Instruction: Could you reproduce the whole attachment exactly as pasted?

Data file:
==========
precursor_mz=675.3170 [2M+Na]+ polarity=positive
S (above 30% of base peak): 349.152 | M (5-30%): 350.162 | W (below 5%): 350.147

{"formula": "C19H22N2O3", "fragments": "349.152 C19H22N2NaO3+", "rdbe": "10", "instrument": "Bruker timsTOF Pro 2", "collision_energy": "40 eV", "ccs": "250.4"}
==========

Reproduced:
precursor_mz=675.3170 [2M+Na]+ polarity=positive
S (above 30% of base peak): 349.152 | M (5-30%): 350.162 | W (below 5%): 350.147

{"formula": "C19H22N2O3", "fragments": "349.152 C19H22N2NaO3+", "rdbe": "10", "instrument": "Bruker timsTOF Pro 2", "collision_energy": "40 eV", "ccs": "250.4"}